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US working natural gas in underground storage increases by 89 Bcf: EIA

US natural gas working stocks increased by 89 Bcf in the week ended May 13, narrowing the deficit to the five-year average slightly, but not by enough to calm supply concerns in the futures market.

Storage inventories rose to 1.732 Tcf for the week ended May 13, the US Energy Information Administration reported May 19. The build was 2 Bcf more than an S&P Global Commodity Insights’ survey of analysts calling for an 87 Bcf injection, but in line with S&P Global’s supply-demand model’s prediction of 89 Bcf.

The injection was more than the 71 Bcf build reported during the corresponding week in 2021 as well as the five-year average build of 87 Bcf, according to the EIA data. As a result, stocks were 358 Bcf, or 17.1%, less than the year-ago level of 2.09 Tcf and 310 Bcf, or 15.2%, less than the five-year average of 2.042 Tcf. Week-over-week, the most recent storage report showed the deficit to the five-year average narrowing by 4 Bcf.

The NYMEX Henry Hub June contract hovered near $8.19/MMBtu in the first five minutes of trading following the weekly storage report, down around 18 cents from May 18’s settlement of $3.368/MMBtu, but subsequently climbed to trade at $8.35/MMBtu by 1pm ET.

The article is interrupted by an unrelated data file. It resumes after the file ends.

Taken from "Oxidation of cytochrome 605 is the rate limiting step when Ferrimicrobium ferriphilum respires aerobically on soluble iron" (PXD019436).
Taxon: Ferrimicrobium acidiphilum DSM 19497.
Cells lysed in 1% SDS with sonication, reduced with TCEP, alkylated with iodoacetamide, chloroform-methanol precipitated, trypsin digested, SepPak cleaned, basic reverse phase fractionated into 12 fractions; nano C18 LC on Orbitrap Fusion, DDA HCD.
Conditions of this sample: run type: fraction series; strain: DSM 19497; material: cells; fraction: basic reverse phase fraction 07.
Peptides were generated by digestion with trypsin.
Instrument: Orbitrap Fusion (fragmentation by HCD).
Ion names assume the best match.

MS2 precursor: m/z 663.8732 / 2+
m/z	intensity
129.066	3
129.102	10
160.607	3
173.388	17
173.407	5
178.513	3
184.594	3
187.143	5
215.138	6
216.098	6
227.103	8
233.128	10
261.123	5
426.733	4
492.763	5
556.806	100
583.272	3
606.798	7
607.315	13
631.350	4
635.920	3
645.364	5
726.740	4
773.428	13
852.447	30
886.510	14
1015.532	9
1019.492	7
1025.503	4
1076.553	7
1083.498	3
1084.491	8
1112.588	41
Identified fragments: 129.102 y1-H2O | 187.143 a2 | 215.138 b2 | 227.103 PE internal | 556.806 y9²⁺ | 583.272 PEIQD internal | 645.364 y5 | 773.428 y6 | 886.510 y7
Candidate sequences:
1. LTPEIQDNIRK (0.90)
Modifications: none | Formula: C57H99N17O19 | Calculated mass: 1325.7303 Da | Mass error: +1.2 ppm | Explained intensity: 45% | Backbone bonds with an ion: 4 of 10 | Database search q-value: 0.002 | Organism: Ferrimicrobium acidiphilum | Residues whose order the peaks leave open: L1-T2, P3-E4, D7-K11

Robust power demand

Market watchers have cautioned that although recent weekly storage builds have been in line with seasonal norms, refilling storage will require larger-than-average builds to compensate for starting this injection season at a sizeable deficit.

Strong gas demand and comparatively lackluster production gains have stymied the market from realizing substantially above-average net injections.

The main driver of gas demand growth so far this May has been gas-fired power demand. Unseasonably hot temperatures and limited fuel switching optionality have pushed US gas-fired power burn far above year-ago levels. Power burn has averaged 29.5 Bcf/d so far this May, up 3.4 Bcf/d, or 13%, from the same time last year, data from S&P Global showed. LNG feedgas demand also continues to outpace year-ago levels, with S&P Global data showing month-to-date demand averaging 12.4 Bcf/d, up from 10.6 Bcf/d last May.

On the supply side, US gas production has averaged 93.6 Bcf/d so far this month, up 1.1 Bcf from last May, data from S&P Global showed. For the week ended May 13, production averaged 94 Bcf/d, up nearly 800 MMcf/d from the prior seven days (April 30 – March 6).

A forecast by S&P Global’s supply and demand model calls for a smaller build of 82 Bcf for the week ending May 20, which would widen the deficit to the five-year average to 325 Bcf. The corresponding week in 2021 saw a 102 Bcf build.

Expectations for a smaller build into storage for the week ending May 20 are supported by lower supply and higher demand observed for the week in progress. Gas production averaged just 93.6 Bcf/d for May 14-19, down 400 MMcf/d from the previous seven days. Inflows from Canada have also fallen week-over-week, as pipeline constraints limit West Canada-to-Pacific Northwest flows.

Gas-fired power burn averaged 31.8 Bcf/d so far in the week in progress (May 14-19), up from averaging 29 Bcf/d for May 7-13. A heat wave in Texas and the Midcontinent has brought highs into record-setting ranges, spiking cooling demand.
Source: Platts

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